- Researchers are using big data analytics to better understand the signs and symptoms of sepsis, which may be able to help physicians treat and manage patients more effectively.
In a study published in the journal Medical Care, a team from Houston Methodist Hospital used the Sepsis Early Recognition and Response Initiative (SERRI) to uncover important insights about the development, progression, and outcomes of sepsis in the hospital setting.
Septicemia is the most expensive condition treated in United States hospitals, and is the cause of approximately 5 percent of the total cost of all hospitalizations in the United States.
The study examined hospital utilization patterns for the timing of diagnosis, severity of sepsis, and multiple hospital stay rates, as well as the differences between hospital types that treated these patients.
Researchers aimed “to establish a baseline for the incidence of sepsis by severity and presence on admission in acute care hospital settings before implementation of a broad sepsis screening and response initiative.”
The authors conducted a retrospective cohort study with the data from five community hospitals and one academic medical center in Texas. They examined the hospital discharge data from 5,672 patients who were 18 years or older between February 2012 to January 2013.
Data was collected using SERRI, a program that is funded by the Centers for Medicare and Medicaid Innovation (CMMI). SERRI uses big data analytics to generate useful insights about how to detect sepsis, which is overwhelmingly misdiagnosed. Hospitals submit deidentified discharge information to SERRI, which then provides analysis and data validation.
The resulting data can be integrated into a screening tool in the electronic health record (EHR), used for educating nurses and staff about early recognition of sepsis, and standardizing a procedure for rapid response.
During the study, the team found that 85 percent of sepsis patients had the condition on admission and the rest acquired it at the hospital. The inpatient death rate was 17.2 percent overall, and was highest for hospital-acquired sepsis. The mortality rate was 38.6 percent for sepsis acquired in the medical setting and 29.2 percent when the condition was related to surgery.
In terms of hospital type, the study showed that the academic medical center had a higher death rate than community hospitals. Patients at academic medical centers experienced a 22.5 percent mortality rate, compared to just 15.1 percent at community facilities.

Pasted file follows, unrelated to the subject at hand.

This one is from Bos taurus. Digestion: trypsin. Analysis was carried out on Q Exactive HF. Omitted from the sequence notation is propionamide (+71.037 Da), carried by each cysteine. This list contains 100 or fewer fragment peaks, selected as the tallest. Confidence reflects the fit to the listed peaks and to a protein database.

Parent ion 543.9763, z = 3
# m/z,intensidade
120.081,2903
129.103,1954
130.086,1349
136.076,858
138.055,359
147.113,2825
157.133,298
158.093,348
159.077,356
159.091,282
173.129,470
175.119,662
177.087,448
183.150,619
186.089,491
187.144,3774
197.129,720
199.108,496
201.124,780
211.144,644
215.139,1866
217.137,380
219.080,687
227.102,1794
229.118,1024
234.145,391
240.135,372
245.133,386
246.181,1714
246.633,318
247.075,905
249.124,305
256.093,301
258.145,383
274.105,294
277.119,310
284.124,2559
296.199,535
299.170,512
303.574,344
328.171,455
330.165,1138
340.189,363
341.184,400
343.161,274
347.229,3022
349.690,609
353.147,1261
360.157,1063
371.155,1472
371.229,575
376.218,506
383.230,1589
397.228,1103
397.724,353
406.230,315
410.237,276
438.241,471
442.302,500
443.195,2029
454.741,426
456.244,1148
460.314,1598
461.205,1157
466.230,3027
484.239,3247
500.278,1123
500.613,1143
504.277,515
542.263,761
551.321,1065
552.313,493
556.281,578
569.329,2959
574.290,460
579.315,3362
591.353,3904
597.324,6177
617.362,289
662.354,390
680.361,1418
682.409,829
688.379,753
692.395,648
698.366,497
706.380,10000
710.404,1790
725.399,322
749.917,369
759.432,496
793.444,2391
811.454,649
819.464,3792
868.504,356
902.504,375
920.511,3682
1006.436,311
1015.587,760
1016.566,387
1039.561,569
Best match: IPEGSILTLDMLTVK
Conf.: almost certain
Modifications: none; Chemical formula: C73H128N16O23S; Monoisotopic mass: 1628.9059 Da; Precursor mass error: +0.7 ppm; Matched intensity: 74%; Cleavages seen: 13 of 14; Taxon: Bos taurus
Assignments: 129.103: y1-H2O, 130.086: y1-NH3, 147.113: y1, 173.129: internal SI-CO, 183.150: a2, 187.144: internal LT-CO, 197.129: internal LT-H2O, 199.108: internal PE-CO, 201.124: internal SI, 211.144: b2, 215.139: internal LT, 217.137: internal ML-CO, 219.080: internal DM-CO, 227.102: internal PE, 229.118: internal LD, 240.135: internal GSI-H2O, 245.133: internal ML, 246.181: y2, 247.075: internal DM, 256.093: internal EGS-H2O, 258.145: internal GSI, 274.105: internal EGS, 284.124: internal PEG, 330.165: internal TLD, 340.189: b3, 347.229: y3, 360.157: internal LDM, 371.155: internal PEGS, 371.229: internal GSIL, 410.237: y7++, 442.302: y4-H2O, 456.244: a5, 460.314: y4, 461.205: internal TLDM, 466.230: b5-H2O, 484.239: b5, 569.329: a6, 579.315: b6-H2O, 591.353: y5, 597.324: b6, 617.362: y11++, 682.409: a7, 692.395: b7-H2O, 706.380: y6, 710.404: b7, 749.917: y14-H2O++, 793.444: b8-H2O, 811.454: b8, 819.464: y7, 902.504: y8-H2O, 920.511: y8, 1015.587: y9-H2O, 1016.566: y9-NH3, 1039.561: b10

The average cost to payer, which is what the hospital expects to receive from the primary payer for the stay, was higher at the academic medical center ($68,050 ± 184,541) than the community hospitals ($19,498 ± 31,506).
One of the reasons why the mortality rate may be higher at academic medical centers is the fact that these facilities tend to care for more complex cases of sepsis, as well as patients with organ transplants, cardiac assist devices, and using extracorporeal membrane oxygenator support. These patients have a higher risk of developing sepsis.
This shows how hospital type needs to be factored into comparisons used for rewarding and penalizing healthcare providers based on outcomes.
The study concluded that providers need to be more aware of the symptoms of sepsis if they wish to prevent the disease advancing into later stages, which have a higher mortality rate. Additional training is especially important in the emergency department setting, and the public could benefit from more education about warning signs and treatment options
The study acknowledges that before the SERRI program, sepsis was widely misdiagnosed because of its common symptoms, including fever and abnormal white blood count, and the high rate of false results with tests.
By developing a big data analytic tool for sepsis recognition, healthcare providers are better equipped to determine who is at risk for the condition, if the patient truly has the condition, and how to treat it sooner.
Similar big data tools have helped treat major diseases and conditions. Mount Sinai Hospital uses big data analytics to review echocardiograms to decide if a patient has cardiomyopathy, which requires treatment, or pericarditis, which requires surgery. Big data tools identify patterns that the human eye may pass over when looking at large volumes of data.
SERRI and other big data programs help physicians to more accurately treat patients, prevent disease by early recognition, and reduce healthcare spending. By providing the best treatment or stopping a disease, like sepsis, from advancing, healthcare providers hope to decrease hospital stays and costly treatments.